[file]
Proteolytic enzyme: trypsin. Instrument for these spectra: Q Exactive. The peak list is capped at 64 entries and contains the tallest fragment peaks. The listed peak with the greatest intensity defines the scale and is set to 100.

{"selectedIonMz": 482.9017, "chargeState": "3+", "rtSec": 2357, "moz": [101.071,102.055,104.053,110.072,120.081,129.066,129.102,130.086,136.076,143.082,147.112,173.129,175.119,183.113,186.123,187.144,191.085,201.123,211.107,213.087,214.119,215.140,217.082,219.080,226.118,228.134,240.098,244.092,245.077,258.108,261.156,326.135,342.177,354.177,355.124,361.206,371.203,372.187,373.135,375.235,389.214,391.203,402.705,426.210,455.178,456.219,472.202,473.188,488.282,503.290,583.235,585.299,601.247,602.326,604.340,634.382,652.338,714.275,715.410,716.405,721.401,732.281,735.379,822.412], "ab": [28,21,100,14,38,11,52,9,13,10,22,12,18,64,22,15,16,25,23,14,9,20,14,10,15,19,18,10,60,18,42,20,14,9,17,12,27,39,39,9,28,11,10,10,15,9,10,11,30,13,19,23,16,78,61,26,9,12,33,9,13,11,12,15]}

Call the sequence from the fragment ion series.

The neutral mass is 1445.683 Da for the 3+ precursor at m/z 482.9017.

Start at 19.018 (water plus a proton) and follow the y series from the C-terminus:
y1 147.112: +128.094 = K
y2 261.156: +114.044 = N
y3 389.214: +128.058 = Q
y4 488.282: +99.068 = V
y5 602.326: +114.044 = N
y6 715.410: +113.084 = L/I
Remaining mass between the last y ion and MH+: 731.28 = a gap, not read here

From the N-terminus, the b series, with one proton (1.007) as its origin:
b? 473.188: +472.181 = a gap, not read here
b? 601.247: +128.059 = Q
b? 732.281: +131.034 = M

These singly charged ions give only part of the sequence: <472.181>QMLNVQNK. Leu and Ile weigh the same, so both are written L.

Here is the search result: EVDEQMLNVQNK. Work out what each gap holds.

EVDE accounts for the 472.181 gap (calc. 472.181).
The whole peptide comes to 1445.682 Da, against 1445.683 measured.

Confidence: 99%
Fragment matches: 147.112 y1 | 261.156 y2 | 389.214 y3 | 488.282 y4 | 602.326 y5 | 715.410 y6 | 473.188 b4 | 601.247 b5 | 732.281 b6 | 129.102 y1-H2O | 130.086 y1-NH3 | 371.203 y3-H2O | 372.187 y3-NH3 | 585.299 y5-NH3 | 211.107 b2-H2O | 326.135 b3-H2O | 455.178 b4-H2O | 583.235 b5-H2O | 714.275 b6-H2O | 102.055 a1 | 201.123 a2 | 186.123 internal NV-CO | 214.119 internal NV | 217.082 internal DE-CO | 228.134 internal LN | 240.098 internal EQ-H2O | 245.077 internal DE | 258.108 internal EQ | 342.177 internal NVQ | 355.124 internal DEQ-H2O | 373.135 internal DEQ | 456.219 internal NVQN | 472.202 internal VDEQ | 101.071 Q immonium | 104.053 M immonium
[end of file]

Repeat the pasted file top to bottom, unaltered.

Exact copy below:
Proteolytic enzyme: trypsin. Instrument for these spectra: Q Exactive. The peak list is capped at 64 entries and contains the tallest fragment peaks. The listed peak with the greatest intensity defines the scale and is set to 100.

{"selectedIonMz": 482.9017, "chargeState": "3+", "rtSec": 2357, "moz": [101.071,102.055,104.053,110.072,120.081,129.066,129.102,130.086,136.076,143.082,147.112,173.129,175.119,183.113,186.123,187.144,191.085,201.123,211.107,213.087,214.119,215.140,217.082,219.080,226.118,228.134,240.098,244.092,245.077,258.108,261.156,326.135,342.177,354.177,355.124,361.206,371.203,372.187,373.135,375.235,389.214,391.203,402.705,426.210,455.178,456.219,472.202,473.188,488.282,503.290,583.235,585.299,601.247,602.326,604.340,634.382,652.338,714.275,715.410,716.405,721.401,732.281,735.379,822.412], "ab": [28,21,100,14,38,11,52,9,13,10,22,12,18,64,22,15,16,25,23,14,9,20,14,10,15,19,18,10,60,18,42,20,14,9,17,12,27,39,39,9,28,11,10,10,15,9,10,11,30,13,19,23,16,78,61,26,9,12,33,9,13,11,12,15]}

Call the sequence from the fragment ion series.

The neutral mass is 1445.683 Da for the 3+ precursor at m/z 482.9017.

Start at 19.018 (water plus a proton) and follow the y series from the C-terminus:
y1 147.112: +128.094 = K
y2 261.156: +114.044 = N
y3 389.214: +128.058 = Q
y4 488.282: +99.068 = V
y5 602.326: +114.044 = N
y6 715.410: +113.084 = L/I
Remaining mass between the last y ion and MH+: 731.28 = a gap, not read here

From the N-terminus, the b series, with one proton (1.007) as its origin:
b? 473.188: +472.181 = a gap, not read here
b? 601.247: +128.059 = Q
b? 732.281: +131.034 = M

These singly charged ions give only part of the sequence: <472.181>QMLNVQNK. Leu and Ile weigh the same, so both are written L.

Here is the search result: EVDEQMLNVQNK. Work out what each gap holds.

EVDE accounts for the 472.181 gap (calc. 472.181).
The whole peptide comes to 1445.682 Da, against 1445.683 measured.

Confidence: 99%
Fragment matches: 147.112 y1 | 261.156 y2 | 389.214 y3 | 488.282 y4 | 602.326 y5 | 715.410 y6 | 473.188 b4 | 601.247 b5 | 732.281 b6 | 129.102 y1-H2O | 130.086 y1-NH3 | 371.203 y3-H2O | 372.187 y3-NH3 | 585.299 y5-NH3 | 211.107 b2-H2O | 326.135 b3-H2O | 455.178 b4-H2O | 583.235 b5-H2O | 714.275 b6-H2O | 102.055 a1 | 201.123 a2 | 186.123 internal NV-CO | 214.119 internal NV | 217.082 internal DE-CO | 228.134 internal LN | 240.098 internal EQ-H2O | 245.077 internal DE | 258.108 internal EQ | 342.177 internal NVQ | 355.124 internal DEQ-H2O | 373.135 internal DEQ | 456.219 internal NVQN | 472.202 internal VDEQ | 101.071 Q immonium | 104.053 M immonium